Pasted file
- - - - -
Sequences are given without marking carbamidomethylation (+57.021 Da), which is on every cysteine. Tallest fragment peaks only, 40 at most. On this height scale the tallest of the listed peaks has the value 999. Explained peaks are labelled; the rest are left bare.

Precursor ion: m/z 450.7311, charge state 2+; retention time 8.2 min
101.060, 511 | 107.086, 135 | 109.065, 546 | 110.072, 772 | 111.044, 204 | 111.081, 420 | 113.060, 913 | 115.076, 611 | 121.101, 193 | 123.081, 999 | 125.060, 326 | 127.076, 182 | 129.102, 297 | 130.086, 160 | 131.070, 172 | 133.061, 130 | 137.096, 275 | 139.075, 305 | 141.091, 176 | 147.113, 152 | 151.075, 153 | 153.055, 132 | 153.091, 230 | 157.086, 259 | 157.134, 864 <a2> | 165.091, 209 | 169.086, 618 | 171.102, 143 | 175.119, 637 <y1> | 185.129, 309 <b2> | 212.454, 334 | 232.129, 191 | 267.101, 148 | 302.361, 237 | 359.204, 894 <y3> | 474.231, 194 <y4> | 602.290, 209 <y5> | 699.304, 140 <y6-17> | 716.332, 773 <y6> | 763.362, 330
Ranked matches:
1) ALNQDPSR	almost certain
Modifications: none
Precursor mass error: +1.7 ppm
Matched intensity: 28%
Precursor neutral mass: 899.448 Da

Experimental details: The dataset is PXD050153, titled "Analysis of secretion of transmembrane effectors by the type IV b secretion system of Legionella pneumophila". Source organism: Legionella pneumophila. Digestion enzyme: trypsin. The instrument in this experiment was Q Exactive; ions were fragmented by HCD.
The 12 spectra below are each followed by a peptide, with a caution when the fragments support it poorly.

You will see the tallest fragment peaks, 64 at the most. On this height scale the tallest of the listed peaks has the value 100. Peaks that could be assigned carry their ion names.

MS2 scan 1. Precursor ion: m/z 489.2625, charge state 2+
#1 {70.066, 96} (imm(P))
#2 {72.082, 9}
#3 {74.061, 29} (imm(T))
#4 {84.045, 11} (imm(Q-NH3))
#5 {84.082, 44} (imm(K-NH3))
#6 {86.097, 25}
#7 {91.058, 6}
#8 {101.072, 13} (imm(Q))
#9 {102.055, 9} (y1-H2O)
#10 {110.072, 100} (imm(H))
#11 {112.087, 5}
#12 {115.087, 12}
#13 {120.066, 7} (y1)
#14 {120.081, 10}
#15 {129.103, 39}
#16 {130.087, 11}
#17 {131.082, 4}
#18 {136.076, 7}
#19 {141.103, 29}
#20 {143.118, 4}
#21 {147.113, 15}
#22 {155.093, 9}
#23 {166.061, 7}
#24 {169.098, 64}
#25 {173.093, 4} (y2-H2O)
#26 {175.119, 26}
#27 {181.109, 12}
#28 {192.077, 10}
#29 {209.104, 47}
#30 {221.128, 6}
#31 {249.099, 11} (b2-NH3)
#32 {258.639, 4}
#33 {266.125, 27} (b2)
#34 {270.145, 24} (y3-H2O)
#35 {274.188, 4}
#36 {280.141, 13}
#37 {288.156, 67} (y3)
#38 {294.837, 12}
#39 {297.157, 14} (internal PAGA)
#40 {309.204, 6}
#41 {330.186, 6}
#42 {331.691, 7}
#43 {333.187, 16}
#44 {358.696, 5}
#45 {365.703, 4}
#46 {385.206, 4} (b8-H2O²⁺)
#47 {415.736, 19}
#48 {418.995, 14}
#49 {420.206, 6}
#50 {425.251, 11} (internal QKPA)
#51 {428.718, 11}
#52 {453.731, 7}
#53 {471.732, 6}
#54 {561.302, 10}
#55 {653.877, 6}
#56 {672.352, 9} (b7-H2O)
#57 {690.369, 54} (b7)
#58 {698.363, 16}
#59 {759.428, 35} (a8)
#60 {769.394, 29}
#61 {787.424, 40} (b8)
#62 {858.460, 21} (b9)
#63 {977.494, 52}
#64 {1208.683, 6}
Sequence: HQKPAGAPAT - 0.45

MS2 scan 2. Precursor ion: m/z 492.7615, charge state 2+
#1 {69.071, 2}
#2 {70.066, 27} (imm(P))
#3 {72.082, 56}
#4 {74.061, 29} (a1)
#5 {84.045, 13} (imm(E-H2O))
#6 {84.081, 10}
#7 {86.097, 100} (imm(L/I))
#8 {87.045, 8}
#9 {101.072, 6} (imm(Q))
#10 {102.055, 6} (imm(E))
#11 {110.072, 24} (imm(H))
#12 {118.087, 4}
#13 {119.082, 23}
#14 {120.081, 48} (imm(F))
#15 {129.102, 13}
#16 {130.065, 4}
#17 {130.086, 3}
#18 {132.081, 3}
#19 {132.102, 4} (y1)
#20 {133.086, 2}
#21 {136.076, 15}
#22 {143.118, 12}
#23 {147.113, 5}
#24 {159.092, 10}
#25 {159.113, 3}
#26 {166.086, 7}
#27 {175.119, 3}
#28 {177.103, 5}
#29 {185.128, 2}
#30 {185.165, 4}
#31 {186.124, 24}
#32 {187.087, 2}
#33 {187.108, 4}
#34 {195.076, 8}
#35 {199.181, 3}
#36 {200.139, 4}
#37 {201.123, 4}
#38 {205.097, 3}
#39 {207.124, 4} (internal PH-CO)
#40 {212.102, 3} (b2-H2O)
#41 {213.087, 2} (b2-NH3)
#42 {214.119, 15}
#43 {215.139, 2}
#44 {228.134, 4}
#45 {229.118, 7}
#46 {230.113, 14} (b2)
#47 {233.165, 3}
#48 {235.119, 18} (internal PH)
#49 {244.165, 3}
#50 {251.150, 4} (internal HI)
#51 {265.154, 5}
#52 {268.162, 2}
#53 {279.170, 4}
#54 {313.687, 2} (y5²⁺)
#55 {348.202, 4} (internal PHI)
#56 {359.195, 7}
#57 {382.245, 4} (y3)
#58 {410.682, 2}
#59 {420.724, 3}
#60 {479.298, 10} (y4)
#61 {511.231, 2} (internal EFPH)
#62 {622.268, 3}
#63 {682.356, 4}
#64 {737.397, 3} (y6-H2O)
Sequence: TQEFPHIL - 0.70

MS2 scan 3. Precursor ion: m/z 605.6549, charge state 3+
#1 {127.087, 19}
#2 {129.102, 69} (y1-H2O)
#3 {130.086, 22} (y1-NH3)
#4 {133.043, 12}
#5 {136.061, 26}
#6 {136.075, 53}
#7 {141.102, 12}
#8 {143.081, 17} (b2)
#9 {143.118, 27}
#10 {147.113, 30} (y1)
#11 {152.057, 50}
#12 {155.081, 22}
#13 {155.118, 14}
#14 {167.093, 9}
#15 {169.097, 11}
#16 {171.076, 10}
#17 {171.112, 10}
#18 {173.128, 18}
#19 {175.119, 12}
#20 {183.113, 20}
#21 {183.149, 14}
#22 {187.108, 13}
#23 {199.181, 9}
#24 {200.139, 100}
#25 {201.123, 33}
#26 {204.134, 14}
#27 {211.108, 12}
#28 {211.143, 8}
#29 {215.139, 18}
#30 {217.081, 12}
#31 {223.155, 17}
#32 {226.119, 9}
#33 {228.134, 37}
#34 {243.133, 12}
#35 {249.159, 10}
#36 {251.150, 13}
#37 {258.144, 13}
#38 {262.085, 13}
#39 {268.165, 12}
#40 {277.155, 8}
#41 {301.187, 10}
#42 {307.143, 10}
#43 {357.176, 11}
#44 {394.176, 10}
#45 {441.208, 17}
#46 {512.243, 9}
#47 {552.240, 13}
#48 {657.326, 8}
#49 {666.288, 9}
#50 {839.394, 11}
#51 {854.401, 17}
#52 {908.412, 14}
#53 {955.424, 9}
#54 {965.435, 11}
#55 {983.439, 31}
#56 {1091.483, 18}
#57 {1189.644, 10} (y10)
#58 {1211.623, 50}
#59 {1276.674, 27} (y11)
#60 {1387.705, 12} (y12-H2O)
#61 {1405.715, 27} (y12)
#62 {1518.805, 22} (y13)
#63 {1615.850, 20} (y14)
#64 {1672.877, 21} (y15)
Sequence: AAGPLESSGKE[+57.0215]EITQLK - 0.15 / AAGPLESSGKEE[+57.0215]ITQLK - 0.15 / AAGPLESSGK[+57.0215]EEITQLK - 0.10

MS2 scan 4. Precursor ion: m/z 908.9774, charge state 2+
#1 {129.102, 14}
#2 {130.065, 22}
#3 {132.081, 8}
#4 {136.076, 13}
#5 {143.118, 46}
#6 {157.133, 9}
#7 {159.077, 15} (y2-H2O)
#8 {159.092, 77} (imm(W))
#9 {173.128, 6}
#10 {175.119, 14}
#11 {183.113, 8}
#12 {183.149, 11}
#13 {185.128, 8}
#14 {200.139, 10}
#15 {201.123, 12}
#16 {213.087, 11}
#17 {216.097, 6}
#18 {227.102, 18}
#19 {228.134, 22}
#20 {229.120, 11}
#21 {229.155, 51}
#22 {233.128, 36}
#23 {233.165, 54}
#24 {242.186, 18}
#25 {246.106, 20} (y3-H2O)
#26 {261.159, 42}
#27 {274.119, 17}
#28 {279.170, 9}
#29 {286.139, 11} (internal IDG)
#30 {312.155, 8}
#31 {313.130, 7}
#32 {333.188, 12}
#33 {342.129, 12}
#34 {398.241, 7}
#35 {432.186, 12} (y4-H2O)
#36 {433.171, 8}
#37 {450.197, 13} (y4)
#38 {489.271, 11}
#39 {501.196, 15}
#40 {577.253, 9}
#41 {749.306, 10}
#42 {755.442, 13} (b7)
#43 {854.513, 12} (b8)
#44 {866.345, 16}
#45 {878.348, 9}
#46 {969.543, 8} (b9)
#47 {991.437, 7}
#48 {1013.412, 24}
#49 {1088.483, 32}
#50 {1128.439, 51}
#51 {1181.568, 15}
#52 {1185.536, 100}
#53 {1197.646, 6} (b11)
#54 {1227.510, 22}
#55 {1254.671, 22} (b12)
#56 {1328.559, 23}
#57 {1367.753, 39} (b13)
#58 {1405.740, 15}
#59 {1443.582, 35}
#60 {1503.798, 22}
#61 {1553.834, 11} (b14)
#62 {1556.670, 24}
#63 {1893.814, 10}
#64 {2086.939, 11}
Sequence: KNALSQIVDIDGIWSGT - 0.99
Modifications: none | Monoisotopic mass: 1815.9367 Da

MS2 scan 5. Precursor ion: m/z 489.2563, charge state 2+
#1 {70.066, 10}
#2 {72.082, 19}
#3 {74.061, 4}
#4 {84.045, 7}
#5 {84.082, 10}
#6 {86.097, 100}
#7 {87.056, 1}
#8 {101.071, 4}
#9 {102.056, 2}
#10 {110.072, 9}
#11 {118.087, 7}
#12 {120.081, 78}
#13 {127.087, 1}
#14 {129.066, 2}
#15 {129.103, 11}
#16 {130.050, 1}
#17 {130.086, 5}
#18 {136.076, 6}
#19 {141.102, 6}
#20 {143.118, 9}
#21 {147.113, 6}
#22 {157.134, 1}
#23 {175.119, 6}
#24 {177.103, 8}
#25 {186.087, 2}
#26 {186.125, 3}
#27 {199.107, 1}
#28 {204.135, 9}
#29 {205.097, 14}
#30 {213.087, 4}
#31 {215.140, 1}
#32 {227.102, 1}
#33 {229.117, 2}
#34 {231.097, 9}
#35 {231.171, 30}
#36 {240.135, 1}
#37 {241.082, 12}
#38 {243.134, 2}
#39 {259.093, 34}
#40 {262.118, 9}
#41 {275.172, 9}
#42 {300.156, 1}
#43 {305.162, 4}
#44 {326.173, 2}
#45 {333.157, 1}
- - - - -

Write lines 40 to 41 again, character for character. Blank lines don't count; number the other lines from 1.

#27 {181.109, 12}
#28 {192.077, 10}